Nitrate problems are soluble – but who pays?
The world needs to double food production by 2050 but the use of Nitrate fertilisers, which dramatically increase crop yield, has resulted in heavy nutrient loads in surface and groundwater. This leads to algal blooms and eutrophication which can result in the death of fish and invertebrates. In addition to the damage caused to aquatic environments, water companies have to spend a lot of money treating drinking water to reduce nitrates to acceptable levels.
This article summarises the results of an EC LIFE Environment funded project NITRABAR in which researchers from the University of Strathclyde and its partners have demonstrated a technique which reduces nitrates by over 90%.
A large number of Europe’s rivers will need NITRABAR, so the next step is to figure out who pays?
Nitrate pollution in rivers, lakes, reservoirs and underground aquifers is a major problem. However, researchers from Belgium, Malta, Poland, and Britain have developed a new low cost, environmentally friendly technology, known as ‘NITRABAR‘ which substantially removes nitrate from groundwater. The project is an EC LIFE Environment Project that demonstrates the remediation of agricultural diffuse NITRAte polluted waters through the implementation of a permeable reactive BARrier.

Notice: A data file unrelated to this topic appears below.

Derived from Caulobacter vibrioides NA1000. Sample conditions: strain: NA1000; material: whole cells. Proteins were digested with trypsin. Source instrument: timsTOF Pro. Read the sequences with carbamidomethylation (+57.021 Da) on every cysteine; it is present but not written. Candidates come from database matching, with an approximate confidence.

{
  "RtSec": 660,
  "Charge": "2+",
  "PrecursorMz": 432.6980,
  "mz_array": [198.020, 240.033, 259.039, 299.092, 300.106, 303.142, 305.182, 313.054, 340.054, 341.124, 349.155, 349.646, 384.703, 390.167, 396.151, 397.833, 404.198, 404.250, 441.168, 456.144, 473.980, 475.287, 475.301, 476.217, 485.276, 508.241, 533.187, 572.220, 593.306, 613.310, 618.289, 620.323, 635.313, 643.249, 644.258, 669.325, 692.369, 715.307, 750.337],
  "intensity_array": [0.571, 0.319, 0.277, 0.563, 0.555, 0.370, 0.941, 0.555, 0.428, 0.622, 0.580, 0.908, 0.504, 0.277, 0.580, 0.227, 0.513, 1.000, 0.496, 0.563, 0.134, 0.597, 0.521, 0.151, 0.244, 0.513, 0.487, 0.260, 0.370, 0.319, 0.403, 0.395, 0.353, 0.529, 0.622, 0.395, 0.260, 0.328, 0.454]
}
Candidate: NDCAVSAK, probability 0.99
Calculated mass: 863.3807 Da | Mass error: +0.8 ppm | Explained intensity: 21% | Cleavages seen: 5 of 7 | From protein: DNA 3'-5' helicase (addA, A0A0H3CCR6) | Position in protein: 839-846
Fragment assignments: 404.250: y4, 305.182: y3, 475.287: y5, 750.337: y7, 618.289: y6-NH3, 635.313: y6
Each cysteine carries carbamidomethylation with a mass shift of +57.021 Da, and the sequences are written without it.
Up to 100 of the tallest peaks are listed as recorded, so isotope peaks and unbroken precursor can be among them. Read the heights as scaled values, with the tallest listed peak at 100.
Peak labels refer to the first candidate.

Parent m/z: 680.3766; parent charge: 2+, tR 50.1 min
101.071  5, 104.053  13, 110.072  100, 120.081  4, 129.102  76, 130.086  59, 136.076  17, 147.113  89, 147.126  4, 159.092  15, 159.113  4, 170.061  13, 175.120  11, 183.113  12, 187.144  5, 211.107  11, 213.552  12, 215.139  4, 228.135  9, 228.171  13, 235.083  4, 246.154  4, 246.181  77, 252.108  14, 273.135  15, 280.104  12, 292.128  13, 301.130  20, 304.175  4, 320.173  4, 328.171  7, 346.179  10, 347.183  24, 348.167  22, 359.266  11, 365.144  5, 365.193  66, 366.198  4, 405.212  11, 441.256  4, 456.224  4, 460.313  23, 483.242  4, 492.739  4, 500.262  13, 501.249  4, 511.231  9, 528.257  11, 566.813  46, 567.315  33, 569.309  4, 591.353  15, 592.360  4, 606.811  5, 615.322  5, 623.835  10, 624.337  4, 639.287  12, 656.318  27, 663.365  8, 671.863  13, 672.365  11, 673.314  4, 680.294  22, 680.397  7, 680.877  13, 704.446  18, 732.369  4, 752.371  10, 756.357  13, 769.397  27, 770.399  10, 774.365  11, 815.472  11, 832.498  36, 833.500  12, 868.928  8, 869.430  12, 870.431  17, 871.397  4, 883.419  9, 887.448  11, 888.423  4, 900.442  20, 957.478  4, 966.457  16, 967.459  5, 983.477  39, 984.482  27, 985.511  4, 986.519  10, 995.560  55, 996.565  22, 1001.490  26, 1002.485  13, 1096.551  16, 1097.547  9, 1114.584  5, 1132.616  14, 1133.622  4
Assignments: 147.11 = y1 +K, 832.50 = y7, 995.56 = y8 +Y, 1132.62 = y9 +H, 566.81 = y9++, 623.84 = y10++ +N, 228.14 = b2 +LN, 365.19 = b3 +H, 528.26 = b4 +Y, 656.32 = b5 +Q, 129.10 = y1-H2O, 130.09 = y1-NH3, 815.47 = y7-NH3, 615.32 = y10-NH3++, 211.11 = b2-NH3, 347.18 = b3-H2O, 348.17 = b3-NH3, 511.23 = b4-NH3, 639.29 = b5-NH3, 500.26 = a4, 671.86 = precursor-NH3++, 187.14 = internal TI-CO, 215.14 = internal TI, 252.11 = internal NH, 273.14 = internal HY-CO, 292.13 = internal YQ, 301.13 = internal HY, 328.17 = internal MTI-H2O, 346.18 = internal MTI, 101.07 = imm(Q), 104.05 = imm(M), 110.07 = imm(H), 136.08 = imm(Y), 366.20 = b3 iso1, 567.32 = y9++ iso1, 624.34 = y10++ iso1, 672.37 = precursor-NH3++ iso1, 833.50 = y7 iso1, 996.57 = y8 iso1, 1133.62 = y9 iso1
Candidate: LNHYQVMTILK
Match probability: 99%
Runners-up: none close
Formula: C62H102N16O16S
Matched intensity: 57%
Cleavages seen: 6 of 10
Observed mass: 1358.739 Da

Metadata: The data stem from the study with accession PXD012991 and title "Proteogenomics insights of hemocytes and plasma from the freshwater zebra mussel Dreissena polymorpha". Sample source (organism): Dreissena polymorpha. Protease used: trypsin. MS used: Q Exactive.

Algal blooms have become an unfortunate feature of many water systems. In extreme cases, oxygen depletion results in the death of invertebrates and fish.
The NITRABAR system, designed by Prof. Robert Kalin, Professor of Environmental Engineering for Sustainability, Head of Department, Civil Engineering and Director of Research, David Livingstone Center for Sustainability at the University of Strathclyde (GB), consists of a trench containing a mixture of natural materials which form a permeable reactive barrier that removes nitrate from shallow groundwater immediately before it enters rivers or lakes.
A key feature of the NITRABAR system is its ability to convert dissolved Nitrates in the groundwater to harmless Nitrogen gas through the action of bacteria.
A team of experts, led by Professor Kalin, has been collecting monitoring data at a trial site in Ballymena, N. Ireland since early 2008 and results indicate that nitrate is being effectively removed within the barrier, with concentrations at the inlet being reduced by over 90%.
Now that the science has been proven and the environmental and financial benefits have been calculated, the only outstanding issue is funding.